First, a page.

Finished hydrosols should be stored in a cool, dark place. If stored in the fridge, you can extend their shelf life even more.
There are several other ways to extend a hydrosol’s shelf life.
- Reduce contact with air by keeping bottles as full as possible. (You can switch to smaller bottles as you use up the liquid.) Similarly, keep the bottles tightly sealed when not in use.
- Use dark glass bottles to keep light from getting to them. (The disadvantage to using dark bottles is that it is more difficult to see any changes that could alert you to the hydrosol going bad.)
- Use bottles that have been previously sanitized with alcohol. Also, avoid contaminating the liquid inside by dipping into it.
Hydrosols can keep for several months in a cool, dark pantry or up to a year or two in the fridge.
Do hydrosols need preservatives?
This is actually a bit of a controversial subject.
Some people do not preserve their hydrosols and claim they do not need it. The theory is that the hydrosols come out of the still sterile. If the storage bottle has been properly sanitized and the hydrosol goes directly into that bottle which is immediately closed, the risk of microbial growth of the liquid in the bottle is low.
I’ve also seen the claim that the oils that are suspended in the water have a small enough particle size that they don’t pose a risk for microbial growth like other water and oil mixes do. (Plus, many essential oils, which is “essentially” what is suspended in the water, have antimicrobial properties of their own.)
Once you open the bottle, the liquid is potentially exposed to microbes that could lead to either mold or bacterial growth. While mold growth can normally be seen, bacterial growth tends to be invisible.
That’s why I think it’s best to err on the side of caution, especially when making this sort of product at home. Most of us aren’t going to spend money to do microbial testing on our products.
You don’t necessarily need to add potent preservatives in large quantities, though. This is a lower risk product.
Many suppliers sell their hydrosols with a preservative added, but not all do. If you look to see what preservatives they are using, citric acid and potassium sorbate are often used.
If using citric acid alone, aim for using around 0,1%. If using both potassium sorbate (antifungal) and citric acid, aim for around .15% potassium sorbate plus .05% citric acid.
Keep in mind that these low percentages are for preserving the finished hydrosols for long-term storage. When using the hydrosols for making homemade cosmetics, the finished product should be using a more potent preservative.
You can get more ideas for preserving homemade cosmetics from my beginner’s guide to natural preservatives.
- rose petals fresh or dried
Using a Still
- Fill the bottom of the still with water.
- Place the rose petals either in the bottom of the still with the water or pour them over some sort of grill that will allow the vapor to pass through the petals, but that will keep them above the water level. (Some stills have an extra section made for distilling plant material in that way.)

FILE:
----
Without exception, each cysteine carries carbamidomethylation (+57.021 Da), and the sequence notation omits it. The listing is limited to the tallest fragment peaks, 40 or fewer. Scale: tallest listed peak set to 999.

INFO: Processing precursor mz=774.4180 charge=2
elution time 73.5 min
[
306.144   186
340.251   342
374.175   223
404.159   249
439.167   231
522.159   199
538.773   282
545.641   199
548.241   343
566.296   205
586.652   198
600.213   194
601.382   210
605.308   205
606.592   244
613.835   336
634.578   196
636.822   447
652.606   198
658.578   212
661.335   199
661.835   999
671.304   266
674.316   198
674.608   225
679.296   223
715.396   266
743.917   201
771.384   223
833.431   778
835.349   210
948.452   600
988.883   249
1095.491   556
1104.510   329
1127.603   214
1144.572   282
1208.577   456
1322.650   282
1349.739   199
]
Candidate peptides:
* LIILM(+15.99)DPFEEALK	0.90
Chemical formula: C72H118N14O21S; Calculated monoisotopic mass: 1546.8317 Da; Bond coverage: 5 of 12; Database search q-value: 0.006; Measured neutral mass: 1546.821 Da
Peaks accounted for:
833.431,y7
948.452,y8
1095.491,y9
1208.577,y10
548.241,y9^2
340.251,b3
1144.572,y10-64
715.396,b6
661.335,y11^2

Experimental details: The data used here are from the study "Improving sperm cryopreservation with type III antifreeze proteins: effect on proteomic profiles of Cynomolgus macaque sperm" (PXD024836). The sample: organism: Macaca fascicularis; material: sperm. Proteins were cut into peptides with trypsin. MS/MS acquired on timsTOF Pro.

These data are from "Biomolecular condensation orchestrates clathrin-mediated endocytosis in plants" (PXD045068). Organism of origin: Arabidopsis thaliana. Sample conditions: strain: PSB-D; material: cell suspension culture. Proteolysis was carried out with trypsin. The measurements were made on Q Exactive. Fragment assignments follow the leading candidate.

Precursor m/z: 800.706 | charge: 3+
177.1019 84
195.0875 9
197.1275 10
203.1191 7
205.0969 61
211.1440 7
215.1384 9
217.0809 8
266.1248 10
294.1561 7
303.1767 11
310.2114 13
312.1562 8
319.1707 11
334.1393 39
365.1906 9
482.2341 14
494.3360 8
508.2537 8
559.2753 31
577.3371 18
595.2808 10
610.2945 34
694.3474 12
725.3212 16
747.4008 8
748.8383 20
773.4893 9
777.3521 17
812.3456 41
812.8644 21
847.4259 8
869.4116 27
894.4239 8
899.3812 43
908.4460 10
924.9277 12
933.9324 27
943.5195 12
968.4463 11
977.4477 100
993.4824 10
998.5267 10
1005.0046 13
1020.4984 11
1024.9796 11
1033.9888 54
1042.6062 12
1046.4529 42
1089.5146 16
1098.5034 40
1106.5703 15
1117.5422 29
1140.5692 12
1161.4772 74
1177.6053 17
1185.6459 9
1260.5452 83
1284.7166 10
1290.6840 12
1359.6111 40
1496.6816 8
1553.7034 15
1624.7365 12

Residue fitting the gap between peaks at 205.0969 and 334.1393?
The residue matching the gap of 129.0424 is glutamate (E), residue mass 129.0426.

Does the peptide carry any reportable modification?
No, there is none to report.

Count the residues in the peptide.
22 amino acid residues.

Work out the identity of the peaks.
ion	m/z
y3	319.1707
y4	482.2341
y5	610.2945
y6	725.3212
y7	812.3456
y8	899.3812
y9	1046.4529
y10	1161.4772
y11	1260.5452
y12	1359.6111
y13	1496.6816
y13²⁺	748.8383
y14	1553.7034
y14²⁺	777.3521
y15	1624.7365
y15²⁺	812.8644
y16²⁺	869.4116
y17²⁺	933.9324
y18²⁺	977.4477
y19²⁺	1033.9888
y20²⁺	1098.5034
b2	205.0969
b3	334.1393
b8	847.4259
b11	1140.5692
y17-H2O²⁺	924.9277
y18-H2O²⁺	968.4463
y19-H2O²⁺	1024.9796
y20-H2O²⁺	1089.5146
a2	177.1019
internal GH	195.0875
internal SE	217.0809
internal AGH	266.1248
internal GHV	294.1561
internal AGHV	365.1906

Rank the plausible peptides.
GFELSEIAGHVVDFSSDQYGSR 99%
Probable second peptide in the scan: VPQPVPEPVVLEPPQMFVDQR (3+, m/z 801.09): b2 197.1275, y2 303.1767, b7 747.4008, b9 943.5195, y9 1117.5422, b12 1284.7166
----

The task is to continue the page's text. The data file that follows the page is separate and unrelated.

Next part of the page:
- Make sure any seams between the various components of the still are sealed in some way so that the water vapor doesn't escape. (Some people use clays, others use plumbers' tapes.)
- Find a way to cool the coiled tubing of the still. Normally this section is in some sort of container that can be filled with ice water. You can also run a continuous flow of cool water over the tubing once you see water vapor forming. (Save the water used for watering plants!)
- Heat the water in the bottom section using either a gas or electric stove. (Or use whatever else you may have on hand. Some stills are electric and just need to be turned on.)
- As the water boils, the vapor will move up through the rose petals to the tubing at the top of the still. At the top, the vapor normally exits and makes a turn to the side. It then moves down to the coiled tubing.
- As soon as you see signs of water vapor forming, add ice or cool water around the tubing to help condense the rose hydrosol.
- As the water condenses, collect it in a clean storage jar.
- Keep running the still until most of the water has evaporated from the bottom of the still or until you have enough rose water.
Using the stovetop
- Place water in the bottom of a large pot.
- Add the rose petals either directly in the water or over some sort of strainer that will allow water vapor to rise up through the petals without them actually touching the water below. (You can use a pasta or steamer insert for this.)
- Make room in the center of the rose petals for a medium-sized clean, heat-safe bowl and place it there. (If you are adding the petals directly to the water, place the bowl over something that will keep it from touching the bottom of the pan. This helps prevent evaporating our finished rose water.)
- Add an upside-down lid to the top of the pot. (Avoid using glass to prevent stress fractures of the glass due to extreme temperature differences.)
- Heat the pot to boiling.
- Fill the inverted lid with ice.
- As the water boils, the water vapor should go up to the lid and condense there due to the coldness from the ice. It should then drip down into the bowl in the center of the pan below.
- Occasionally remove the condensed rose water to prevent it from evaporating away and to make room for more. Continue until most of the water below has evaporated, or until you have made enough. (Leave some to keep the petals from burning as that will affect the fragrance of your finished water.)
If you love roses, why not try making these: